Some outside groups say hundreds of Tibetans may have been detained, and the China News Service reported that authorities had broadcast pictures of “wanted” suspects.

“The facts of the crimes are clear and the evidence is solid, and they should be severely punished,” a Lhasa deputy chief prosecutor, Xie Yanjun, said.

Xinhua reported that so far more than 170 people involved in the riots had given themselves up.

“Most of the people who surrendered themselves were ordinary members of the public who did not understand the true situation,” it said.

China’s unyielding response to the unrest has brought calls for a boycott of the opening ceremony of the August 8-24 Games by pro-Tibetan independence groups and some overseas politicians.

White House spokeswoman Dana Perino said there was no change in U.S. President George W. Bush’s plans to attend the ceremony, and said the spotlight on Beijing could be a good thing.

“That way the Chinese can hear how people feel and then maybe have an opportunity to either explain their position or maybe even change the things that they are doing,” Perino said.

The Olympic torch relay across 19 countries starts next week and is due to enter Tibet. It is likely to be dogged by protest.


A special sitting of the European Parliament is expected to take place next week and many EU lawmakers are calling for some kind of European action over the Olympics, ranging from a snub of the opening ceremony to an outright boycott of the Games.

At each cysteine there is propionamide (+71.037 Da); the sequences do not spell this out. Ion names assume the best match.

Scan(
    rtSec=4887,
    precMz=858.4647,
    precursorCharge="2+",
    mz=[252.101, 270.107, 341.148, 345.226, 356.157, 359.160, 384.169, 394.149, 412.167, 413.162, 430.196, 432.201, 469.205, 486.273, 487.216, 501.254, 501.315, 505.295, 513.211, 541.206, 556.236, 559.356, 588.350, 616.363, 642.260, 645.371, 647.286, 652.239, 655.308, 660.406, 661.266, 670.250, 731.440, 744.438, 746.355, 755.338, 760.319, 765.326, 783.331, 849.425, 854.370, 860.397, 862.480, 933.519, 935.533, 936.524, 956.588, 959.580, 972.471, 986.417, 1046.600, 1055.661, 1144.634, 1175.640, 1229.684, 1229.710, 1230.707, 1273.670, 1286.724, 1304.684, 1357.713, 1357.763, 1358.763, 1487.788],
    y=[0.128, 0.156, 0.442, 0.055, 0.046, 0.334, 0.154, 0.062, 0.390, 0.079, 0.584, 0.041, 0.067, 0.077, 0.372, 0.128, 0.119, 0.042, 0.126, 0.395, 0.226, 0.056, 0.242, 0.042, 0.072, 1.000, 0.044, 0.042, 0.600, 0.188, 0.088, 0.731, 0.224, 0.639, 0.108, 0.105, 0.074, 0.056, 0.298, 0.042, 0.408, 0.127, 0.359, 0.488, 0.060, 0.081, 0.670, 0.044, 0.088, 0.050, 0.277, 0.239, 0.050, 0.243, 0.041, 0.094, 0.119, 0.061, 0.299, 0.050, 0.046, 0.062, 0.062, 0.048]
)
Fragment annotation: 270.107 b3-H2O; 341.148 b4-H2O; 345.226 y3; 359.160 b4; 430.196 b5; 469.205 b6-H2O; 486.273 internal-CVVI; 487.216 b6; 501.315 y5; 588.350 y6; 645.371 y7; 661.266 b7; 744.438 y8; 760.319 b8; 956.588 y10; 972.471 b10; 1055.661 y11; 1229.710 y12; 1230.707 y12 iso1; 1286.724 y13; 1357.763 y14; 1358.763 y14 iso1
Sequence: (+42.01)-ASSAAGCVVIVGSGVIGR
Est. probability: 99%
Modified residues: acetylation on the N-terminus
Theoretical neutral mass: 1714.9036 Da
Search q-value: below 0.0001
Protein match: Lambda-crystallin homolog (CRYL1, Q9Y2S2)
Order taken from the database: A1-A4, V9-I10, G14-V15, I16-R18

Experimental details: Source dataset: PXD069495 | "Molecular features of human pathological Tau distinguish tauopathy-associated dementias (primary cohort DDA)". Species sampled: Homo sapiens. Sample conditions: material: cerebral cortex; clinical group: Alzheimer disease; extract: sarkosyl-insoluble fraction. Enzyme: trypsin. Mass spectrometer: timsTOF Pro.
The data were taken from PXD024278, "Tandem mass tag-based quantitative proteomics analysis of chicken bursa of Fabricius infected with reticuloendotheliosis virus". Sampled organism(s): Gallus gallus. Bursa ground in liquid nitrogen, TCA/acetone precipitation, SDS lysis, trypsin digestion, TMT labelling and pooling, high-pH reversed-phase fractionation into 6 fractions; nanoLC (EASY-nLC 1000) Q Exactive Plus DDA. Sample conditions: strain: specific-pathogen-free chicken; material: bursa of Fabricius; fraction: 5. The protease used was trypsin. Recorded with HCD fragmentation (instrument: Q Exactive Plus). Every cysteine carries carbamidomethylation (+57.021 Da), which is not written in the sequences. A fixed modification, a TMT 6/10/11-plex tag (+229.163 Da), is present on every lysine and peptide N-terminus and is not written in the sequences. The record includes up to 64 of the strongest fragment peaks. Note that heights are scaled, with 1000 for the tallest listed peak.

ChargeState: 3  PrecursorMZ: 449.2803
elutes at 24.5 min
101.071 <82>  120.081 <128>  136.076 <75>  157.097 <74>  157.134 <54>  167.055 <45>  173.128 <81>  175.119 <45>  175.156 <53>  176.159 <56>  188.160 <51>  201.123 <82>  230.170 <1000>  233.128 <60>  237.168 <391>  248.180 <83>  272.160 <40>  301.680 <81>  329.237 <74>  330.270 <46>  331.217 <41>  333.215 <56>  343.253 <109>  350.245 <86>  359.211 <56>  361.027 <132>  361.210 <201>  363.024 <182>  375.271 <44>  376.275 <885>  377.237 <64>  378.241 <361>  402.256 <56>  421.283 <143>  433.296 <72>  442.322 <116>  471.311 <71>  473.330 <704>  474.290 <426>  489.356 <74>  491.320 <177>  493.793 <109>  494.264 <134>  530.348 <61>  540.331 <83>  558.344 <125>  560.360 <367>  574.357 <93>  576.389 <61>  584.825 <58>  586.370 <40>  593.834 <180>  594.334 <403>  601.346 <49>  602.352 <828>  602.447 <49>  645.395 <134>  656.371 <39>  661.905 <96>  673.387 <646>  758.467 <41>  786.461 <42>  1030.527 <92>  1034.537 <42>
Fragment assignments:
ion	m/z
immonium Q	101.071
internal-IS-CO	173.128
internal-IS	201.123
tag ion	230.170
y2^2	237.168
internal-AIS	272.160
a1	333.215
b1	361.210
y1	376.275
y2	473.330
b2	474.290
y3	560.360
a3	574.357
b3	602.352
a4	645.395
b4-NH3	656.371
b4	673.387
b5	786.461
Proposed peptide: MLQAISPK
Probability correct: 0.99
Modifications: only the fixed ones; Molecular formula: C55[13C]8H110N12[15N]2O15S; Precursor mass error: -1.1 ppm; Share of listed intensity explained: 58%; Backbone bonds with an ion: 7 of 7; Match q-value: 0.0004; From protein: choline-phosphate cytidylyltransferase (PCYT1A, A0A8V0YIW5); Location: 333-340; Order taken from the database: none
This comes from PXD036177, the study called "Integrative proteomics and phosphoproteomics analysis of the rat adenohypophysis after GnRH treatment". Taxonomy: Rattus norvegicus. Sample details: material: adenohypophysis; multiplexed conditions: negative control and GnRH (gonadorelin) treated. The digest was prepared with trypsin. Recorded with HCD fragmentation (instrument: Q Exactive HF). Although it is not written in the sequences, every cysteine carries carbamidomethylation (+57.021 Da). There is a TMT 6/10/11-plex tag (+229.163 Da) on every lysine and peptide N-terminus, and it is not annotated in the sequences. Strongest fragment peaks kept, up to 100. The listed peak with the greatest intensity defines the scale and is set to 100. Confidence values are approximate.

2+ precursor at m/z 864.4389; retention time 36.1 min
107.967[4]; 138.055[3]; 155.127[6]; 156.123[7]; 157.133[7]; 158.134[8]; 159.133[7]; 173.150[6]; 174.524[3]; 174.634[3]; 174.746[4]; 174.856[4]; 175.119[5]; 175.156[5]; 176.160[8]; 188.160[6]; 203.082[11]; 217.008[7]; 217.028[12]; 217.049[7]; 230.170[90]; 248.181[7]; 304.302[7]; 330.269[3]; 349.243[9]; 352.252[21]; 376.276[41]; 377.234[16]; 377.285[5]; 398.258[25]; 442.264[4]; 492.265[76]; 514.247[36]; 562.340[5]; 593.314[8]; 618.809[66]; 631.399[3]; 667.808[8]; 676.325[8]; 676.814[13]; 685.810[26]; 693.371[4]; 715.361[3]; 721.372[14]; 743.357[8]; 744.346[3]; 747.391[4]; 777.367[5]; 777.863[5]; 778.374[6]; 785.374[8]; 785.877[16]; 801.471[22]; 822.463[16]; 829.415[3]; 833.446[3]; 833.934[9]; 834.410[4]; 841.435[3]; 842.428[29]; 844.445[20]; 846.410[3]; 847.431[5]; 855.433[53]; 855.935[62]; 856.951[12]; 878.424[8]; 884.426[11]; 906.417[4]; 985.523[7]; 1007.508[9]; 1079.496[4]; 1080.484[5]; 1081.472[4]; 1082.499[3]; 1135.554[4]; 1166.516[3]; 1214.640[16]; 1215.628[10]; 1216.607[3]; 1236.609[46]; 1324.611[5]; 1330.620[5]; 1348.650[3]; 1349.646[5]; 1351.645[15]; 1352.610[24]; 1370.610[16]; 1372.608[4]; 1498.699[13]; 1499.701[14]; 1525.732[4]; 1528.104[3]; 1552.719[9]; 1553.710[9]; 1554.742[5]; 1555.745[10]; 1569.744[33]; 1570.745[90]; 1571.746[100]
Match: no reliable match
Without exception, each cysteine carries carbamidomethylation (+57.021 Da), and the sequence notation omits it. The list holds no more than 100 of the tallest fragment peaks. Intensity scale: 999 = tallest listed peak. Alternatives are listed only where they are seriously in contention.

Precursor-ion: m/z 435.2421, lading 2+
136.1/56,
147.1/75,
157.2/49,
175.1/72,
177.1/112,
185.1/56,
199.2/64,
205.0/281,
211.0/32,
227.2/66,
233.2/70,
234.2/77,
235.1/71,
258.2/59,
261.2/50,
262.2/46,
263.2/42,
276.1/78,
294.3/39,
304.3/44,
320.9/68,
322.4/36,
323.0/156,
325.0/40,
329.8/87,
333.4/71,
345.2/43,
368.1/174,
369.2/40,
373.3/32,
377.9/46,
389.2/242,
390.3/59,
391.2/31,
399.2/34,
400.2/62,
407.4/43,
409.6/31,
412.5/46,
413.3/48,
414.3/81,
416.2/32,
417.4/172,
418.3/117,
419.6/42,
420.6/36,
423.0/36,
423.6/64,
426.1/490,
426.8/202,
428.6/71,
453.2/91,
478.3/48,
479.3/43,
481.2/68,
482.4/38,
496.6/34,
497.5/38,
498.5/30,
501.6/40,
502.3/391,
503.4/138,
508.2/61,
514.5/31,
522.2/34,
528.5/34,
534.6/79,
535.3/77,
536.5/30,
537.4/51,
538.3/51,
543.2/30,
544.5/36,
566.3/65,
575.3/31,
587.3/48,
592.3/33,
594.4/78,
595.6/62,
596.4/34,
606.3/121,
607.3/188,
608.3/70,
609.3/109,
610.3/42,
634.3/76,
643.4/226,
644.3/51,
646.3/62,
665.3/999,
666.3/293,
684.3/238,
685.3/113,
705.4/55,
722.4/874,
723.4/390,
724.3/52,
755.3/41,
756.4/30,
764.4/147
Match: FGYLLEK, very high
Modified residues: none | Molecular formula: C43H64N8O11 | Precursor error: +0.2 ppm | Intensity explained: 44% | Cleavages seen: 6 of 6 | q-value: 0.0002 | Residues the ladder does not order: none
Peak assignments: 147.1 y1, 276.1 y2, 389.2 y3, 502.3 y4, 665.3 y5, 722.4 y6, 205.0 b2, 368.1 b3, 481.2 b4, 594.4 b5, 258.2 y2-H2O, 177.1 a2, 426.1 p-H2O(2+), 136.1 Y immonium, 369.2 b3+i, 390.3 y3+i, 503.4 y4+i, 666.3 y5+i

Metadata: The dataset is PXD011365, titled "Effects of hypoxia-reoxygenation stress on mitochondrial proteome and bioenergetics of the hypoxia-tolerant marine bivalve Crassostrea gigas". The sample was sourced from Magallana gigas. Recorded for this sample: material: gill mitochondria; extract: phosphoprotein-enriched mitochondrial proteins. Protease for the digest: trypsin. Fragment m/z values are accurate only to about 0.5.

The Chinese government has resisted international calls for dialogue over the unrest and expressed serious concern that British Prime Minister Gordon Brown plans to meet the Dalai Lama during a visit to Britain in May.

The Dalai Lama, speaking in his exile home in the Indian town of Dharamsala, said he was ready to travel to Beijing to meet Chinese leaders, calling on Tibetans to end the violence.

Beijing has long said it will meet him only if he forsakes claims to Tibet’s independence. The 72-year-old says he just wants greater autonomy for his homeland.

China has struggled to convince the international community that the Nobel Peace Prize winner orchestrated the violence and its own policies are free from blame.

A Chinese Foreign Ministry spokesman said countries including the Netherlands, Germany, Switzerland and Australia had apologized to China for failing to protect embassies from violent attacks by “Tibet independence elements”. It said 17 diplomatic missions had been violently attacked since March 10.

In Hungary, police detained one person after a window in China’s embassy was broken by a stone hurled during a rally of about 200 people, the state news agency MTI said.

Slideshow (24 Images)

A man in a “vigil for Tibet” near China’s Berlin embassy poured a flammable liquid over himself and set himself on fire on Thursday but other protesters quickly put the flames out.

In San Francisco, officials are investigating a minor fire that charred a roll-up garage door of the Chinese consulate.

Additional reporting by Ian Ransom and Jason Subler in Beijing, John Ruwitch in Sichuan, China and Paul Eckert and Arshad Mohammed in Washington and Sandor Peto in Budapest; editing by Andrew Roche